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Forestry funding has been collapsing steadily over the last decade. Public funding of enhanced silviculture has yet to provide more than temporary programs. Now is the time to think differently says WSCA.

Ailing Forestry Funding Will Be WSCA First Priority

Solving the perennial problem of paying for enhanced forestry and environmental restoration will be the top priority for the WSCA after strategic discussions held at the association’s annual conference in Victoria last week. Publically funded forestry has only been able to establish temporary funding regimes over the past three decades in British Columbia amounting to a policy failure that now sees public forestry investments at their lowest levels in decades. The current Forest Investment Vote which includes an estimated $84-million to be spent on land-based activities will not put a dent in the burgeoning demand to tend plantations and restore eco-systems across the province said contractors.

The WSCA will begin a series of strategic meetings this week in order to create a forest stewardship policy proposal to take to government in the midst of the ongoing strategic review of forest sector policy. Stating that there is little point in repeating the mistakes of the past contractors say the province needs to induce a radical departure from conventional thinking on forestry funding. That will include assessing utilities and other resource users for the productive forest land they remove from the working forest and attracting industry to invest their own dollars in forestry activities along with government by creating short and long term incentives that allow the activities to pay for themselves. The Liberal government’s campaign promise to increase the allowable cut, market demands for quality wood and harvesting efficiencies, the need for offsets to future timber supply shortfalls, relief for hundreds of thousands of hectares of impeded plantations, reduction of wildfire fuel on the landscape, and ongoing requirements for biodiversity and habitat restoration all will require dramatically revitalizing the almost moribund enhanced forestry and ecosystem restoration program in the province.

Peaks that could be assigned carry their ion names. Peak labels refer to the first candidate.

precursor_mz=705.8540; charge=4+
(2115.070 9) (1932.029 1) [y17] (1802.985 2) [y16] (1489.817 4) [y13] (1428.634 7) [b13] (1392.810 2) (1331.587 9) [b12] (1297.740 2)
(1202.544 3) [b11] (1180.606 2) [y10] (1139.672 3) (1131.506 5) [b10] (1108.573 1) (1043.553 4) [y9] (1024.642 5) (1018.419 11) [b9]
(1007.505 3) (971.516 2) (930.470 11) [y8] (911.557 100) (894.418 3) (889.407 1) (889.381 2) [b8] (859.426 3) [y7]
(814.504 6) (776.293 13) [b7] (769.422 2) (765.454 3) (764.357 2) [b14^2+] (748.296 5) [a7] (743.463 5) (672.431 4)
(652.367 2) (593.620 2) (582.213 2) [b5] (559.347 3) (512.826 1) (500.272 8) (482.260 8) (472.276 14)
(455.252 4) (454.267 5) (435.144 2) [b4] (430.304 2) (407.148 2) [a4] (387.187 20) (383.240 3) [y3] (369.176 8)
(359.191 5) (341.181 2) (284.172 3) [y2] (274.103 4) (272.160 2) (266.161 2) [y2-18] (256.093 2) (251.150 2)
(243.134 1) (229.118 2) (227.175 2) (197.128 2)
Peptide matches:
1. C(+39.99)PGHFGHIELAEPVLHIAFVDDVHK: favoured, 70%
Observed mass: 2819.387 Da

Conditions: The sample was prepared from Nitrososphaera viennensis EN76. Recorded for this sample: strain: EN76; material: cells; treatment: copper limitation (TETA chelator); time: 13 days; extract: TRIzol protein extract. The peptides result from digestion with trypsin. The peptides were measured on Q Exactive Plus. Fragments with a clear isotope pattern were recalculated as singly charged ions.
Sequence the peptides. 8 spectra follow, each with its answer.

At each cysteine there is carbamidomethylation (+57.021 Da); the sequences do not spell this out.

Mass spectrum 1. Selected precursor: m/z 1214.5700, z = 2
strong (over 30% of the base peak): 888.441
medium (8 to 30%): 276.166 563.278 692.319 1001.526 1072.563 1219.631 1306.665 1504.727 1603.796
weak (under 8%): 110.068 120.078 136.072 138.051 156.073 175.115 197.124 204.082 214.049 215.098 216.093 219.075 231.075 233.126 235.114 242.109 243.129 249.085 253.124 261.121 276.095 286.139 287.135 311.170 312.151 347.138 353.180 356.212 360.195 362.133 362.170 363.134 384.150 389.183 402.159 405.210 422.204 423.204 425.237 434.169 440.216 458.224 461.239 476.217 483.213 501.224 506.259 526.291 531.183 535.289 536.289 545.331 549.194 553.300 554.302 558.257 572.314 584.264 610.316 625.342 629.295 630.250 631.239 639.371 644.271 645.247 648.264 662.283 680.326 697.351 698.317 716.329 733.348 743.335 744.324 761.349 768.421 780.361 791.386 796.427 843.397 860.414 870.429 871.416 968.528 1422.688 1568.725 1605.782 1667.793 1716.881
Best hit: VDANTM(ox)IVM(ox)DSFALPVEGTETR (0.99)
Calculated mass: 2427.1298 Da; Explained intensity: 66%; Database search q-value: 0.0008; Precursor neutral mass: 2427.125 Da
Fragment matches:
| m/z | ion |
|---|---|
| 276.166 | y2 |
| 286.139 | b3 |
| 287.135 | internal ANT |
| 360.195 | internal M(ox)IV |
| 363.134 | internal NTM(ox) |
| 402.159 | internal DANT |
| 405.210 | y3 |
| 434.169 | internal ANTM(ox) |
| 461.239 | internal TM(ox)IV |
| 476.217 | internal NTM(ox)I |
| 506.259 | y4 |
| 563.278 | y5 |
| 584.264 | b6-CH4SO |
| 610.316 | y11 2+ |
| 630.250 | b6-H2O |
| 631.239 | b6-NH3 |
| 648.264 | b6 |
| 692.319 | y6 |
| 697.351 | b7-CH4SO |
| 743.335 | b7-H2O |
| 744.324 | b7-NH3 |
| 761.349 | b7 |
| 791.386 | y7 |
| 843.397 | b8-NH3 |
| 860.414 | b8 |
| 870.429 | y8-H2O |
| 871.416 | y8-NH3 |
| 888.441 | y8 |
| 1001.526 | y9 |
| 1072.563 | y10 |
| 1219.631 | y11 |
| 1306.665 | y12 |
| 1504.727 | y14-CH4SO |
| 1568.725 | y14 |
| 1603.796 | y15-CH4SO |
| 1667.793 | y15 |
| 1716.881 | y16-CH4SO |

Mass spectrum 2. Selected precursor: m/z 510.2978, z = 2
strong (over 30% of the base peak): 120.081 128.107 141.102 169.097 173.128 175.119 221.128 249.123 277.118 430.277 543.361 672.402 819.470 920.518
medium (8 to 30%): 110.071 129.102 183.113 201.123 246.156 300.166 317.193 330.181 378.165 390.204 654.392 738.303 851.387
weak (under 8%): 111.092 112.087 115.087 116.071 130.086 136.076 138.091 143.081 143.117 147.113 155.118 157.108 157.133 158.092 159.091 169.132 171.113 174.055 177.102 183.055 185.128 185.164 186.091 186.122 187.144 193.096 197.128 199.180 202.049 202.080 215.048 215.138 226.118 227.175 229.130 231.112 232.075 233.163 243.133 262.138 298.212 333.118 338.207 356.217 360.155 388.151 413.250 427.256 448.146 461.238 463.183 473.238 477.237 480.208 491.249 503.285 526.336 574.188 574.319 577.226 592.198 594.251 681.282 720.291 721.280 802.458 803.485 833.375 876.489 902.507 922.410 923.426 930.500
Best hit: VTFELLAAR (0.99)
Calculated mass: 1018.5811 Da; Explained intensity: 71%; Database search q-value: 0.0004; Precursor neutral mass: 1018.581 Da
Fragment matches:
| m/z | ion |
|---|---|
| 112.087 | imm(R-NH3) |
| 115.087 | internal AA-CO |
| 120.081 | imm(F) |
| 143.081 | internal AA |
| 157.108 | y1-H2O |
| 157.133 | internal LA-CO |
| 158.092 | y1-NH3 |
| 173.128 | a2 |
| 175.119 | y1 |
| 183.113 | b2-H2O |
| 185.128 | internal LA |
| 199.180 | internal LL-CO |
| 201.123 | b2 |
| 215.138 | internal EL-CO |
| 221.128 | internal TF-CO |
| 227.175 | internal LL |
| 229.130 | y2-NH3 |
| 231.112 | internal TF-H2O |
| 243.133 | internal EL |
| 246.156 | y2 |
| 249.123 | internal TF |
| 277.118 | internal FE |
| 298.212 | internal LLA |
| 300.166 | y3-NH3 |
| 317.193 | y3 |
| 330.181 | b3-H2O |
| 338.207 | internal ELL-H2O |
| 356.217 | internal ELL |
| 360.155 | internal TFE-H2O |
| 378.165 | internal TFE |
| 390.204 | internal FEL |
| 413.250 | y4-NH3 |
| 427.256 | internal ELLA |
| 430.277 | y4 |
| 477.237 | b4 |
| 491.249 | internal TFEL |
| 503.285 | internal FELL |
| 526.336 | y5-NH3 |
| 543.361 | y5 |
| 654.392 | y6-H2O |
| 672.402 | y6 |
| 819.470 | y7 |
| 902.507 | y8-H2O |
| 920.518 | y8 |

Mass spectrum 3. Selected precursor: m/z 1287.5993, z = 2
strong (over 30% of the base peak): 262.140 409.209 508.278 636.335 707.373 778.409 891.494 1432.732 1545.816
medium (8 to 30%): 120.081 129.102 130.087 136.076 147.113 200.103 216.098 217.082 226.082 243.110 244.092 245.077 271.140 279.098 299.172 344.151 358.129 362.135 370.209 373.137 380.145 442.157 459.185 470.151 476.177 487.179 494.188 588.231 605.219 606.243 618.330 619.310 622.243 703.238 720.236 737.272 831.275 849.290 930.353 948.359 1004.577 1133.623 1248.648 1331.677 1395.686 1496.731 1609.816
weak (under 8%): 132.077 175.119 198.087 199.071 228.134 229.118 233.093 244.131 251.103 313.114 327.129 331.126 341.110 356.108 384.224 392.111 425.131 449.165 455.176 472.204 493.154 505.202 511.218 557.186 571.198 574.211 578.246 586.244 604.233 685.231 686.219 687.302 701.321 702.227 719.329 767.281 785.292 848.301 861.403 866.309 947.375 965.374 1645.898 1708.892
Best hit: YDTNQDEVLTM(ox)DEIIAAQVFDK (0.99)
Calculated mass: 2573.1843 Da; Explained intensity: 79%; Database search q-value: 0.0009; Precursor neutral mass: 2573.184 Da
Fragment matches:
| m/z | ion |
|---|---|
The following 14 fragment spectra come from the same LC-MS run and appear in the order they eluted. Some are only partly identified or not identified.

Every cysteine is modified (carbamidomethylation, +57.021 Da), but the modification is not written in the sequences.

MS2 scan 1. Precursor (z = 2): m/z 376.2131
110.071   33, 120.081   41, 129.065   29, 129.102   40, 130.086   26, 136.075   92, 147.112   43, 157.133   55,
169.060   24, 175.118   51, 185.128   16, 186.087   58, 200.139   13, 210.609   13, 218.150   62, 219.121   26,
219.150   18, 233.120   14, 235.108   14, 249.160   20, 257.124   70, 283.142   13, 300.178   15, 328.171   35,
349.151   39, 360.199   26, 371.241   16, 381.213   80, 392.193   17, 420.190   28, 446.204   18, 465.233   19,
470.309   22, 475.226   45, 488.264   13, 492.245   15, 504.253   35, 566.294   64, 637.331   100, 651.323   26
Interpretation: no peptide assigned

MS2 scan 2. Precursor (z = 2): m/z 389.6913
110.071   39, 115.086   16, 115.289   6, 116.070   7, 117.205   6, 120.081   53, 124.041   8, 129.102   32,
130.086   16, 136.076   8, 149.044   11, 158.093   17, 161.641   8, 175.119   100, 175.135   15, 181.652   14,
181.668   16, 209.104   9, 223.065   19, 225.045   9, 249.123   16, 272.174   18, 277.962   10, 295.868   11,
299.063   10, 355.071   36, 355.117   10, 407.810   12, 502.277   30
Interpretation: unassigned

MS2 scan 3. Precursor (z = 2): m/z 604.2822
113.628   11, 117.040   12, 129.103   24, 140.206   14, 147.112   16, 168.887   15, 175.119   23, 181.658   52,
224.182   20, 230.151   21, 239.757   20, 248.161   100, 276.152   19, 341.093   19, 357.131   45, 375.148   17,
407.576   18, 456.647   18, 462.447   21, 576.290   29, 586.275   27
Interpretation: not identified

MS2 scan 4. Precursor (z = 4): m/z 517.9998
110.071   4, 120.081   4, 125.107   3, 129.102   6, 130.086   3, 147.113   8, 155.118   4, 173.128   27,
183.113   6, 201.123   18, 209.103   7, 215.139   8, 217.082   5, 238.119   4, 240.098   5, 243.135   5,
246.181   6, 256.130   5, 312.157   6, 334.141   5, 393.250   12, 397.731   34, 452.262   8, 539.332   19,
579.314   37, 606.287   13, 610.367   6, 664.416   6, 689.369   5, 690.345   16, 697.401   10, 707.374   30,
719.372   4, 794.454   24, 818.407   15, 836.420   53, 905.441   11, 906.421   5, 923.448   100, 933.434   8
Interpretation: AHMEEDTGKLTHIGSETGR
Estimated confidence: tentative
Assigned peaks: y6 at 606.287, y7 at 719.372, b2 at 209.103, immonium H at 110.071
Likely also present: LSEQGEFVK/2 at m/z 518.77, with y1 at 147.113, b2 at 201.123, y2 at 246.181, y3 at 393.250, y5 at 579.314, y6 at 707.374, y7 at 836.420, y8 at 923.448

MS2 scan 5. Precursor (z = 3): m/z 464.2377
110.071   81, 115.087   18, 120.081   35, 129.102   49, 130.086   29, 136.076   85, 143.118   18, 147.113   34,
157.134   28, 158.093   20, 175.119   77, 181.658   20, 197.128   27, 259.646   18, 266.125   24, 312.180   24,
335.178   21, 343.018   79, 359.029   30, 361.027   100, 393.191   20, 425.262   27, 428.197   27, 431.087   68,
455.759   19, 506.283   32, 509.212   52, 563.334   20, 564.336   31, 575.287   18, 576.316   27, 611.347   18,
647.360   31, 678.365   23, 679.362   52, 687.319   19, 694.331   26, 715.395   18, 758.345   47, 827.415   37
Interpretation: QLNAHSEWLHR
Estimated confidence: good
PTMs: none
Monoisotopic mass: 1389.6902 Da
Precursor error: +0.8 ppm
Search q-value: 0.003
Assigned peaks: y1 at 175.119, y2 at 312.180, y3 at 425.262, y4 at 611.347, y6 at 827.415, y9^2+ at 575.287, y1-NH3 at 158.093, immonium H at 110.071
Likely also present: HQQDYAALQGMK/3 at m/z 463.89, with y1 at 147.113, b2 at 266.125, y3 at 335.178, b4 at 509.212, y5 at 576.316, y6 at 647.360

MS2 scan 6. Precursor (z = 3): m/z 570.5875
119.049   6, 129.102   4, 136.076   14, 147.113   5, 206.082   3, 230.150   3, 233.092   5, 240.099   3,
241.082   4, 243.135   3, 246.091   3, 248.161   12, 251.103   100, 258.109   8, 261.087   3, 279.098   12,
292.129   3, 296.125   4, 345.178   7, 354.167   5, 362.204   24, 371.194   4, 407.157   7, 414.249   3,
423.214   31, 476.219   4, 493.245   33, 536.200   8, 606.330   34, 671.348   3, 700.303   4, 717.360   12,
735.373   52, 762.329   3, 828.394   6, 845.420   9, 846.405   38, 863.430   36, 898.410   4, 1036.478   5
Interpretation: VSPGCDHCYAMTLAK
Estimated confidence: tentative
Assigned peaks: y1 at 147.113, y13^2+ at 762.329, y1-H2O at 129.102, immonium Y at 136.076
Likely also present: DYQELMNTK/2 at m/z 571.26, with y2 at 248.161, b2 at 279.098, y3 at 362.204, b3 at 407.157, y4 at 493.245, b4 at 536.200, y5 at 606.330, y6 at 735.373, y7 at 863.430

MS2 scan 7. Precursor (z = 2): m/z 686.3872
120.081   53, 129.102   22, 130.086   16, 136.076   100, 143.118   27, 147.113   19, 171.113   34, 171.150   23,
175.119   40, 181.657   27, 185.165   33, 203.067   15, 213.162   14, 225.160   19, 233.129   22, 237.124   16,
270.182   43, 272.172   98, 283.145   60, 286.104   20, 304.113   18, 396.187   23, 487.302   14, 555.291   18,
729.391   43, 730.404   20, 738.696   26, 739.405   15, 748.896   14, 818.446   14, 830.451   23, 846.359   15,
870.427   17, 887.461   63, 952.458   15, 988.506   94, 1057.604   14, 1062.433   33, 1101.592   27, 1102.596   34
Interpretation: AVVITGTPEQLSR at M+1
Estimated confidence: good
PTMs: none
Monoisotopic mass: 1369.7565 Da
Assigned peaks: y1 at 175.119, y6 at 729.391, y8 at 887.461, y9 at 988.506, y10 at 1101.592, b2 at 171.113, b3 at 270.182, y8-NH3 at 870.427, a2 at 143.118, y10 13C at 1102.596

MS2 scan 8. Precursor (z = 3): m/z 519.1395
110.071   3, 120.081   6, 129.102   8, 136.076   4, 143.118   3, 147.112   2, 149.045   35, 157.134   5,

Other priorities identified at the conference as critical to the immediate well being of the province’s forests and the forest stewardship industry include: reforms to the Employment Standards Act, integrating private wildfire contractors into the province’s protection program, bringing First Nations communities into the mainstream forest economy, reforming the Worker’s Compensation Board, reducing injury and industrial disease in the silviculture sector, maintaining the stewardship service competitive marketplace, and bringing federal involvement back to provincial forests.